This month, let’s talk about one of the struggles of returning to normal that has truly unique impacts on family businesses: the stresses of deciding which employees to bring back to work and when. While some family businesses--particularly very small ones--are entirely family-run, many have mixed employment: it may be owned or managed by a group of relatives, but hire outside the family for many roles. This setup always contains inherent risks: displays of favoritism (or the perception thereof), accusations of nepotism, and the very real worries of striking the right balance between being a great employer and taking care of your own family.
The Question of Hiring Family
Business owners and managers are in a truly unique position in our society as they get to decide who does and doesn’t get any particular job. That seems like an obvious statement, but it’s a huge power with implications that aren’t always fully recognized. This hiring power not only directly affects the people being hired, but it also guides the way the business grows and the way its culture develops.
In particular, the decision to hire family members can dramatically alter a business’s identity as well as expectations going forward. When hiring a stranger, there’s not much thought given to the purpose of hiring; it’s relatively simple: you have a job that needs doing, and this person is the best person you’ve found for the role. While it’s certainly possible to hire family because they’re the right fit for the role (often because the family connection gives you unique insight into their skills and abilities), you’re also left with other questions: are you hiring this person because they’re the absolute best, or because they’re qualified enough but your desire to work alongside them pushes them up in the rankings? Are you explicitly hoping to hire a family member as a way of supporting them financially, or providing them with a career trajectory? Are you hiring someone in the hopes that they’ll take your place when you retire? Are you hiring them because you want “family business” to be part of your company’s identity?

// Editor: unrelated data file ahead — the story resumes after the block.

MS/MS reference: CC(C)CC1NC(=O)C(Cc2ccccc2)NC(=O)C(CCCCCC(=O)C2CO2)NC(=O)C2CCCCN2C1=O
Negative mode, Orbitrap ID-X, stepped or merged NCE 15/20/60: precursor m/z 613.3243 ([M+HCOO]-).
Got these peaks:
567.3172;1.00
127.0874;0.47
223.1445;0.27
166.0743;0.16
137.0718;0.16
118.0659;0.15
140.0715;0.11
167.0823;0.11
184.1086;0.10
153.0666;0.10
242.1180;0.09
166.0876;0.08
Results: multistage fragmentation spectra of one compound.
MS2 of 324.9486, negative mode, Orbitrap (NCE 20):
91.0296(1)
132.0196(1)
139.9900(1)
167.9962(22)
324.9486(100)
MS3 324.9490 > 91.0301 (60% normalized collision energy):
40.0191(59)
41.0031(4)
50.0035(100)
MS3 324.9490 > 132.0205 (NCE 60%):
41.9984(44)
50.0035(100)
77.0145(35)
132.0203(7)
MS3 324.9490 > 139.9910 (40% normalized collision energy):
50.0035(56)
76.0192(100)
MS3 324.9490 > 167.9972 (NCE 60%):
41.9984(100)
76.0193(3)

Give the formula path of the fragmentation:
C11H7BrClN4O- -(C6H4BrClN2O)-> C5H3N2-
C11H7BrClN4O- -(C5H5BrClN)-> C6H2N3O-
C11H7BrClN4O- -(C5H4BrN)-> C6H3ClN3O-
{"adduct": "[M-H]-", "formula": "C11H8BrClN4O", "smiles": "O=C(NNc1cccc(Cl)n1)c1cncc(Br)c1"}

Even if the answer to every single question is “no” and your family member is simply the most qualified individual for the position, you need to reflect on these questions, because even if you don’t ask them of yourself, your non-family staff will almost certainly be asking them amongst each other. Employees have a keen nose for nepotism, and even if you’re completely above-the-board, you’ll need extra transparency to make sure your staff knows you’re treating everyone fairly and equitably.
Negotiating Nepotism (Again): How COVID Can Reignite Old Issues
This transparency is especially important during difficult economic times, like we’re experiencing right now as the world returns from the covid pandemic. Non-family employees that were more-or-less content with the family part of the family business pre-pandemic may be more willing to question the fairness of the arrangement if they’ve been laid off but family members haven’t, or if family members are the first to return. It’s important for you to reflect inwards to see if they have a point--your love for your family during a uniquely challenging year may lead you to favor taking care of them without realizing it.
This is, of course, entirely your decision. Many family business owners may make a conscious decision that as the business returns to normal, priority will be given to members of the business family. If this is your choice, just understand the extra work you may need to do to maintain the trust and loyalty of your non-family staff members.
All businesses are facing never-before-encountered challenges right now, and this goes double for family businesses trying to ensure they do right by both the business family and any non-family members they may employ. For more advice on taking care of both your family and your business after this difficult year, pick up The Soul of the Family Business by Tom Hubler. Through personal anecdotes, real-world case studies, useful tools and frameworks, and more, Hubler offers an in-depth look at the challenges faced, strategies employed, and successes achieved by all sorts of family businesses. You can pick up The Soul of the Family Business, available in hardcover form on Amazon.com, directly through Itasca Books, or at a bookstore near you. And of course, if you’re ready to take the next steps, you can always contact Hubler for Business Families today.